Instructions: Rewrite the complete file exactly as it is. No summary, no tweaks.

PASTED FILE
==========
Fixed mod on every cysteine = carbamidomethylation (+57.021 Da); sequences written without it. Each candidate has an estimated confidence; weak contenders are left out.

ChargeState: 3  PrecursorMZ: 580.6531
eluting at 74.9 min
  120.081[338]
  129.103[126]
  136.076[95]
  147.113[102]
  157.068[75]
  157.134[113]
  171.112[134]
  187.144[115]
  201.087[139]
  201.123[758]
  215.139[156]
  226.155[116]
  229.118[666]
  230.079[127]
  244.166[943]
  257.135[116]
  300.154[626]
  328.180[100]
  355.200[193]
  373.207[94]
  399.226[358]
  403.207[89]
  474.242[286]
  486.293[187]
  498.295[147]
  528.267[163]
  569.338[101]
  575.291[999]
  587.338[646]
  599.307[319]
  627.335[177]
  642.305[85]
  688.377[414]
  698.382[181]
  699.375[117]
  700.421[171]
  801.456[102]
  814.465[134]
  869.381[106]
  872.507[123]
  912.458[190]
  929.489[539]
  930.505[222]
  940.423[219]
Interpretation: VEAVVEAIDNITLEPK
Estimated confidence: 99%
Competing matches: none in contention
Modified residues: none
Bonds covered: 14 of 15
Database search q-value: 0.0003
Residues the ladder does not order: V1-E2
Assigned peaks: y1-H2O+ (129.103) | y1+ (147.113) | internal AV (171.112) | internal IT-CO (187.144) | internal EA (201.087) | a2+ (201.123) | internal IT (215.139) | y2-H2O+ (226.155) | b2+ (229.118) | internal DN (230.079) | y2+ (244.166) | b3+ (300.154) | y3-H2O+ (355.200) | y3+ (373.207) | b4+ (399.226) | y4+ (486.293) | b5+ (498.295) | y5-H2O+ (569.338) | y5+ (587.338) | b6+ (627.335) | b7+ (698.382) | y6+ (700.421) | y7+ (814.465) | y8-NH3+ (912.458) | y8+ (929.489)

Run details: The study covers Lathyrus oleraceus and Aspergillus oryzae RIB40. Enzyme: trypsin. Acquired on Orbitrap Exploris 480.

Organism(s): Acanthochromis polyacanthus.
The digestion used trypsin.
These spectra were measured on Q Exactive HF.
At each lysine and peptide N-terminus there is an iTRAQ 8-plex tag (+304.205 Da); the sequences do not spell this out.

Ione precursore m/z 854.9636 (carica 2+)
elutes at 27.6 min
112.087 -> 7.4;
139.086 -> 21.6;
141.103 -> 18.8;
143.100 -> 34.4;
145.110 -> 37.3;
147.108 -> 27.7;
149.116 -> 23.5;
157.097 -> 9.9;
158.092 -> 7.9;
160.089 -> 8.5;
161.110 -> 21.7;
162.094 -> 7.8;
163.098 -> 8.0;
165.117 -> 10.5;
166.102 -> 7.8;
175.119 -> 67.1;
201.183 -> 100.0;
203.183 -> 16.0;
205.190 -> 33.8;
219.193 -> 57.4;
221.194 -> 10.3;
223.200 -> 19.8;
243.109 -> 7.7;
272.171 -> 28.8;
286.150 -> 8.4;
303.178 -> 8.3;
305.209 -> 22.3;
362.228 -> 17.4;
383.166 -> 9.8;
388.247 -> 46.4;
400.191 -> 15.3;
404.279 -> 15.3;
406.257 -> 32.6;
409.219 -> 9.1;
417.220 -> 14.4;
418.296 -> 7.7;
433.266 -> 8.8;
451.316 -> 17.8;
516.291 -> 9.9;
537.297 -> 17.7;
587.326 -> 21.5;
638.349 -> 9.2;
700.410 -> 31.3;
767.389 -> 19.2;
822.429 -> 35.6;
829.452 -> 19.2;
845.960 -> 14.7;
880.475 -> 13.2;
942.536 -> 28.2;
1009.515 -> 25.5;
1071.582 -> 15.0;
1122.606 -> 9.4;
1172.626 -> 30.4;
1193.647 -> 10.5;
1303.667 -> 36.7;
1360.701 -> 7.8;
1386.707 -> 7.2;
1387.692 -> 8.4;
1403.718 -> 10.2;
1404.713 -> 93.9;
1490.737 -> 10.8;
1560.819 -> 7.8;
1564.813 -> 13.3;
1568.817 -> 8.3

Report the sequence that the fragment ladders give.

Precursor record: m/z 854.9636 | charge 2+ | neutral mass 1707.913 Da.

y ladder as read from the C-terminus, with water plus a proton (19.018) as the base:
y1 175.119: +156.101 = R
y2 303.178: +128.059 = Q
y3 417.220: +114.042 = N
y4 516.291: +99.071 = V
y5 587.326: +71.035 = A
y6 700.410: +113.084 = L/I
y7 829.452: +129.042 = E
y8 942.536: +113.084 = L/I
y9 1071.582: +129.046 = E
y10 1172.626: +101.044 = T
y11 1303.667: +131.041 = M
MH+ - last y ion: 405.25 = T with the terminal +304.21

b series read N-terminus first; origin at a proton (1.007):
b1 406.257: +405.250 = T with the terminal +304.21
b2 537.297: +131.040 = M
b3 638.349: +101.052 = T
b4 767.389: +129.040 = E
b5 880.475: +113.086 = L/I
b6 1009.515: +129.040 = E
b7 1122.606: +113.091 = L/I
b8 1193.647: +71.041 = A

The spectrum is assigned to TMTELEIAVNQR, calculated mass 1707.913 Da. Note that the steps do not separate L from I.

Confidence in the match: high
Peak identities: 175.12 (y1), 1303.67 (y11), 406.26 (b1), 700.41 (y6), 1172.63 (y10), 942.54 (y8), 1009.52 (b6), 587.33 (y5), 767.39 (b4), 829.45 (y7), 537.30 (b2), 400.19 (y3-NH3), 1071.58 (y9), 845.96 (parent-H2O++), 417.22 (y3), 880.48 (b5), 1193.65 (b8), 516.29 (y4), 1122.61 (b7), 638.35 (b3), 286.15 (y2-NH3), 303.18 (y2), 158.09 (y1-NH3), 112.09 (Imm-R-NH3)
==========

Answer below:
Fixed mod on every cysteine = carbamidomethylation (+57.021 Da); sequences written without it. Each candidate has an estimated confidence; weak contenders are left out.

ChargeState: 3  PrecursorMZ: 580.6531
eluting at 74.9 min
  120.081[338]
  129.103[126]
  136.076[95]
  147.113[102]
  157.068[75]
  157.134[113]
  171.112[134]
  187.144[115]
  201.087[139]
  201.123[758]
  215.139[156]
  226.155[116]
  229.118[666]
  230.079[127]
  244.166[943]
  257.135[116]
  300.154[626]
  328.180[100]
  355.200[193]
  373.207[94]
  399.226[358]
  403.207[89]
  474.242[286]
  486.293[187]
  498.295[147]
  528.267[163]
  569.338[101]
  575.291[999]
  587.338[646]
  599.307[319]
  627.335[177]
  642.305[85]
  688.377[414]
  698.382[181]
  699.375[117]
  700.421[171]
  801.456[102]
  814.465[134]
  869.381[106]
  872.507[123]
  912.458[190]
  929.489[539]
  930.505[222]
  940.423[219]
Interpretation: VEAVVEAIDNITLEPK
Estimated confidence: 99%
Competing matches: none in contention
Modified residues: none
Bonds covered: 14 of 15
Database search q-value: 0.0003
Residues the ladder does not order: V1-E2
Assigned peaks: y1-H2O+ (129.103) | y1+ (147.113) | internal AV (171.112) | internal IT-CO (187.144) | internal EA (201.087) | a2+ (201.123) | internal IT (215.139) | y2-H2O+ (226.155) | b2+ (229.118) | internal DN (230.079) | y2+ (244.166) | b3+ (300.154) | y3-H2O+ (355.200) | y3+ (373.207) | b4+ (399.226) | y4+ (486.293) | b5+ (498.295) | y5-H2O+ (569.338) | y5+ (587.338) | b6+ (627.335) | b7+ (698.382) | y6+ (700.421) | y7+ (814.465) | y8-NH3+ (912.458) | y8+ (929.489)

Run details: The study covers Lathyrus oleraceus and Aspergillus oryzae RIB40. Enzyme: trypsin. Acquired on Orbitrap Exploris 480.

Organism(s): Acanthochromis polyacanthus.
The digestion used trypsin.
These spectra were measured on Q Exactive HF.
At each lysine and peptide N-terminus there is an iTRAQ 8-plex tag (+304.205 Da); the sequences do not spell this out.

Ione precursore m/z 854.9636 (carica 2+)
elutes at 27.6 min
112.087 -> 7.4;
139.086 -> 21.6;
141.103 -> 18.8;
143.100 -> 34.4;
145.110 -> 37.3;
147.108 -> 27.7;
149.116 -> 23.5;
157.097 -> 9.9;
158.092 -> 7.9;
160.089 -> 8.5;
161.110 -> 21.7;
162.094 -> 7.8;
163.098 -> 8.0;
165.117 -> 10.5;
166.102 -> 7.8;
175.119 -> 67.1;
201.183 -> 100.0;
203.183 -> 16.0;
205.190 -> 33.8;
219.193 -> 57.4;
221.194 -> 10.3;
223.200 -> 19.8;
243.109 -> 7.7;
272.171 -> 28.8;
286.150 -> 8.4;
303.178 -> 8.3;
305.209 -> 22.3;
362.228 -> 17.4;
383.166 -> 9.8;
388.247 -> 46.4;
400.191 -> 15.3;
404.279 -> 15.3;
406.257 -> 32.6;
409.219 -> 9.1;
417.220 -> 14.4;
418.296 -> 7.7;
433.266 -> 8.8;
451.316 -> 17.8;
516.291 -> 9.9;
537.297 -> 17.7;
587.326 -> 21.5;
638.349 -> 9.2;
700.410 -> 31.3;
767.389 -> 19.2;
822.429 -> 35.6;
829.452 -> 19.2;
845.960 -> 14.7;
880.475 -> 13.2;
942.536 -> 28.2;
1009.515 -> 25.5;
1071.582 -> 15.0;
1122.606 -> 9.4;
1172.626 -> 30.4;
1193.647 -> 10.5;
1303.667 -> 36.7;
1360.701 -> 7.8;
1386.707 -> 7.2;
1387.692 -> 8.4;
1403.718 -> 10.2;
1404.713 -> 93.9;
1490.737 -> 10.8;
1560.819 -> 7.8;
1564.813 -> 13.3;
1568.817 -> 8.3

Report the sequence that the fragment ladders give.

Precursor record: m/z 854.9636 | charge 2+ | neutral mass 1707.913 Da.

y ladder as read from the C-terminus, with water plus a proton (19.018) as the base:
y1 175.119: +156.101 = R
y2 303.178: +128.059 = Q
y3 417.220: +114.042 = N
y4 516.291: +99.071 = V
y5 587.326: +71.035 = A
y6 700.410: +113.084 = L/I
y7 829.452: +129.042 = E
y8 942.536: +113.084 = L/I
y9 1071.582: +129.046 = E
y10 1172.626: +101.044 = T
y11 1303.667: +131.041 = M
MH+ - last y ion: 405.25 = T with the terminal +304.21

b series read N-terminus first; origin at a proton (1.007):
b1 406.257: +405.250 = T with the terminal +304.21
b2 537.297: +131.040 = M
b3 638.349: +101.052 = T
b4 767.389: +129.040 = E
b5 880.475: +113.086 = L/I
b6 1009.515: +129.040 = E
b7 1122.606: +113.091 = L/I
b8 1193.647: +71.041 = A

The spectrum is assigned to TMTELEIAVNQR, calculated mass 1707.913 Da. Note that the steps do not separate L from I.

Confidence in the match: high
Peak identities: 175.12 (y1), 1303.67 (y11), 406.26 (b1), 700.41 (y6), 1172.63 (y10), 942.54 (y8), 1009.52 (b6), 587.33 (y5), 767.39 (b4), 829.45 (y7), 537.30 (b2), 400.19 (y3-NH3), 1071.58 (y9), 845.96 (parent-H2O++), 417.22 (y3), 880.48 (b5), 1193.65 (b8), 516.29 (y4), 1122.61 (b7), 638.35 (b3), 286.15 (y2-NH3), 303.18 (y2), 158.09 (y1-NH3), 112.09 (Imm-R-NH3)